Utilities to be moved in preparation of Highway 54 lane change
By Ethan Colbert
A localized effort to bring an eastbound turn lane to the intersection of Highway 54 and Pike County Road No. 43 cleared a major hurdle as officials with the City of Bowling Green agreed Monday evening to cover the expenses associated with relocating the city’s water and sewer lines out of the Missouri Department of Transportation’s right-of-way and the recently constructed MoDOT Maintenance Shed.
Relocating the utility lines is expected to cost the city around $195,000.
Retiring City Administrator Barb Allison said the city plans to cover the cost associated with the relocation using funds left over from a $1 million loan that the city received to use on a different project.
According to multiple city officials, the Board of Aldermen felt they had little choice but to spend the money to relocate the utilities.
“It is better to bite the bullet, do the higher priced option, and to make sure it is done right,” Ward III Alderman Kim Martin Luebrecht said during Monday night’s meeting, which was held in City Hall.
According to members of the city’s governing board, the other two options presented by Four Points Land Surveying and Engineering company representative Norm Ellerbrock each had flaws.
In his presentation, Ellerbrock agreed that neither of the other two options would be the recommended course of action.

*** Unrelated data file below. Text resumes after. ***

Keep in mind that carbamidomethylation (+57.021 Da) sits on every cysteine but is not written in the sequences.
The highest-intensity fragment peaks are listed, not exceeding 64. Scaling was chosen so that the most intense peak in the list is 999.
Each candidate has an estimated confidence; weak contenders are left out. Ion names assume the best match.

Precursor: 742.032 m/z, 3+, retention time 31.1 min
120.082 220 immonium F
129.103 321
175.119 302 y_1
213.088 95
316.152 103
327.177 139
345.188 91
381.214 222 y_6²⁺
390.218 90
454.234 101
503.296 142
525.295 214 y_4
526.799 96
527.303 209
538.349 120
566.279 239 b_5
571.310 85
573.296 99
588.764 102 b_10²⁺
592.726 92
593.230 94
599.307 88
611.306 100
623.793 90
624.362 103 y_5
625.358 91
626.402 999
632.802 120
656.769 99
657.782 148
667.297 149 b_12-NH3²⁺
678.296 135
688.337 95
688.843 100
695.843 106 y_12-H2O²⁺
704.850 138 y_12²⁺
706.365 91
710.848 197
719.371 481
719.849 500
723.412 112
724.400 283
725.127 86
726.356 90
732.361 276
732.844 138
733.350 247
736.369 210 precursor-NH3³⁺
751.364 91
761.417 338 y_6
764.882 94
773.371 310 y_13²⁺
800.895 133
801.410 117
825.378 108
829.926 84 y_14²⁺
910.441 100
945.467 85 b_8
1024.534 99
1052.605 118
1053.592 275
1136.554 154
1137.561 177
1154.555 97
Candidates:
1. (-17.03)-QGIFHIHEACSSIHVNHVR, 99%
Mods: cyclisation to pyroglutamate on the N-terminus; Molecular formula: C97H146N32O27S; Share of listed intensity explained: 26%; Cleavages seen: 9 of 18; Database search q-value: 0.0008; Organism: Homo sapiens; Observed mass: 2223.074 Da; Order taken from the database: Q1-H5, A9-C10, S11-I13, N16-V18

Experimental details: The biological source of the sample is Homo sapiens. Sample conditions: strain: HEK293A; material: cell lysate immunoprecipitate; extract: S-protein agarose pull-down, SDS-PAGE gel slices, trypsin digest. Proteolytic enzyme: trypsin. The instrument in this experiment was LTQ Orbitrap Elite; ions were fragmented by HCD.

The first alternative would have the city government paying $150,000 to dig up the current utility lines and then to rebury them at a deeper level of eight feet below the ground’s surface. The utilities are currently buried about four feet below the ground.
According to Ellerbrock, this option would be problematic because it would be cost prohibitive for the city to dig that deep each time the utility lines needed to be serviced, repaired or replaced.
Ellerbrock said with this particular option, the city would also run the risk of having to dig the utilities up and move them again in the future.
He blamed this on what he characterized as the “very fluid” plans of MoDOT regarding the possible expansion of Highway 54 from a shared two-lane to a shared four-lane highway.
“You want to make sure that it is out of the way,” Ellerbrock said. “The last thing that you would want is to have to dig it up again after paying to have it reburied.”
The second alternative was to seek property easements from those who own property adjacent to the western side of Pike County Road No. 43.
“It would be great to get away from this whole MoDOT property,” Craig Burnett said. Burnett is the other Ward III Aldermen.
Ultimately, city officials said they were concerned that the expense of obtaining these easements may exceed the funds that they have available for the project.
No cost estimate was provided for this alternative.
Members of the city government also expressed concerns that seeking the easements may limit the city’s ability to meet the deadline for when the utilities need to be relocated.
According to the newly named City Administrator Linda Keith Luebrecht, the state transportation department has given the city until May 1 to relocate the utilities.